## Intuition

To get an intuition of how the algorithm works, consider the following graph: It shows three gaussian probability density functions, one for each of the three quantiles:

• 0.5 quantile » blue with median 50 and variance 10
• 0.9 quantile » red with median 90 and variance 5
• 0.99 quantile » yellow with median 99 and variance 3

On Ox, there are the numbers 1 to 100 ingested by the algorithm in random order. Each point on any of the bell curves represents the probability that the Ox value will be returned by the algorithm when queried for a target quantile.

Because quantile values will shift as more data is consumed, the algorithm has to keep neighbouring values around to make sure it covers the error constraint. Consequently, the lower the allowed error for a quantile, the more data the algorithm has to store.

For example, the 0.5th quantile with a 0.05 error is acceptable, because most values around the mean will be very similar so there’s no point storing more of them. However, for the 0.99th quantile the error has to be much smaller to catch the outliers. On the other hand, the tail values are much less frequent so the algorithm will store a lot less data.

## Algorithm

The abstract data structure employed by the algorithm is a sorted list, with the following operations:

• `Insert(float64)` calculates the lowest and highest possible rank for the new value, then inserts it into the list, maintaining the list sorted. Each value in the list covers a range of ranks, bounded by the configured errors.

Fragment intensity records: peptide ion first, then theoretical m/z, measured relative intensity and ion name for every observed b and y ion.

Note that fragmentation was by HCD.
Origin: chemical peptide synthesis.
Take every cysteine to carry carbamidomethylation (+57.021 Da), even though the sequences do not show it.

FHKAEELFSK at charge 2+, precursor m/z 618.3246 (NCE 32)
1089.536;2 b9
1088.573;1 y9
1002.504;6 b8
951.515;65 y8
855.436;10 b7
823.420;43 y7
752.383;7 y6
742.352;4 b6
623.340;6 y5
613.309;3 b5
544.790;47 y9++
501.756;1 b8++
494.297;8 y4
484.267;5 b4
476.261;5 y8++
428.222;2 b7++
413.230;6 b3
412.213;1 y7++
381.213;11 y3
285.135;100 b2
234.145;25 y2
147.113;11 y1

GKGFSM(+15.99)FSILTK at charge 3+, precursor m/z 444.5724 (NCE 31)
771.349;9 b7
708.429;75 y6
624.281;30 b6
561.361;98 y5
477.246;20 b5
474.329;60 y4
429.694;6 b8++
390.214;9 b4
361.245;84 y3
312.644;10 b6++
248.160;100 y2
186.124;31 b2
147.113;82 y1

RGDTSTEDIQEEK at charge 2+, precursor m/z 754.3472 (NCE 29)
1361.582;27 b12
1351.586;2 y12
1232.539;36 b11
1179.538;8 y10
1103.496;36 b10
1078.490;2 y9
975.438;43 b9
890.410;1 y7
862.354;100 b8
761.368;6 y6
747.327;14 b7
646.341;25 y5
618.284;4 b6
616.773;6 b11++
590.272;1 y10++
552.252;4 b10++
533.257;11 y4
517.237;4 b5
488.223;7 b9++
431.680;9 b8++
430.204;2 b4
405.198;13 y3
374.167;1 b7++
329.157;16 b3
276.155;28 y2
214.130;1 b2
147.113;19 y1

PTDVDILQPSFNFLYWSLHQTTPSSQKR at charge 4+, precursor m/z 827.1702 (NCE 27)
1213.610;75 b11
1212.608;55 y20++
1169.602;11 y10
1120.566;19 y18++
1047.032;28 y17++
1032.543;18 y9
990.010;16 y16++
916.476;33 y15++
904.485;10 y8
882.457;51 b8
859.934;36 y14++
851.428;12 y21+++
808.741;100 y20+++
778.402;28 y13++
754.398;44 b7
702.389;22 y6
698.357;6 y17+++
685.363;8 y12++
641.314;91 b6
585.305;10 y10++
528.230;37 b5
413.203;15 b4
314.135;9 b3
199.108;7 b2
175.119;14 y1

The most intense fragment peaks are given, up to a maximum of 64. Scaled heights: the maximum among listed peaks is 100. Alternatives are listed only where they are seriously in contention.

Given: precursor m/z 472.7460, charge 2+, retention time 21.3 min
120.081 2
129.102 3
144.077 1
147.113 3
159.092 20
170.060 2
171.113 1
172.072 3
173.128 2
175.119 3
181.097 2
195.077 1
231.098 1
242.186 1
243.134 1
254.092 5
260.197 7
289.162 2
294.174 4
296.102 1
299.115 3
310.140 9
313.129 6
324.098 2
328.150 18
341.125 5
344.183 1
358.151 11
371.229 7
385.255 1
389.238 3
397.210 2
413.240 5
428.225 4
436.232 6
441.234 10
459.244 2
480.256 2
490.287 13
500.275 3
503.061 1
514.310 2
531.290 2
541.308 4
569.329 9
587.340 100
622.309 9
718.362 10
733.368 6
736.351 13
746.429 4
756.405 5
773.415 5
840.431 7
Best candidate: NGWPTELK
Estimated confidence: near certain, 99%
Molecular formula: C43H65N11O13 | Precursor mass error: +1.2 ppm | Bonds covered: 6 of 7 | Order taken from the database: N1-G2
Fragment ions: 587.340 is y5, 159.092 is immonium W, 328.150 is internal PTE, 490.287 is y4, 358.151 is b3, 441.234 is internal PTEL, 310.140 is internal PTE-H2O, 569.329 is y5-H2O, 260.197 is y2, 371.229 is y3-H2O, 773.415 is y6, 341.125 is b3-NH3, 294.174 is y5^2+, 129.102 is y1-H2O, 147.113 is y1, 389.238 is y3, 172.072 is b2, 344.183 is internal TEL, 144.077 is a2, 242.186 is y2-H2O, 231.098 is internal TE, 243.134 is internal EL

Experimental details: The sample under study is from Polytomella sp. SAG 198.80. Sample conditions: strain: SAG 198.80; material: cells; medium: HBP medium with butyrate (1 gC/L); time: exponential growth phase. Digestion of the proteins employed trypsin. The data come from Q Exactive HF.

• `Query(float64) float64` traverses the list to find the value whose range of covered ranks includes the rank corresponding to the requested quantile. It then returns that value.
• `Compress()` walks through the list and removes all the values that are redundant: as more values are added, the rank intervals for the targeted quantiles shift and start overlapping. Compress finds these overlapping values and removes them.

The Prometheus implementation uses a small slice (500 samples) as a concrete data structure and runs `Compress` immediately after each insert.

The following table shows the algorithm at work on a dataset of 30 samples: shuffled integers from 1 to 30 inclusive. You can find the script which generated this table in this commit. To make it work, the size of the internal list used in the implementation was reduced from 500 to 10, to force `Compress` to prune data.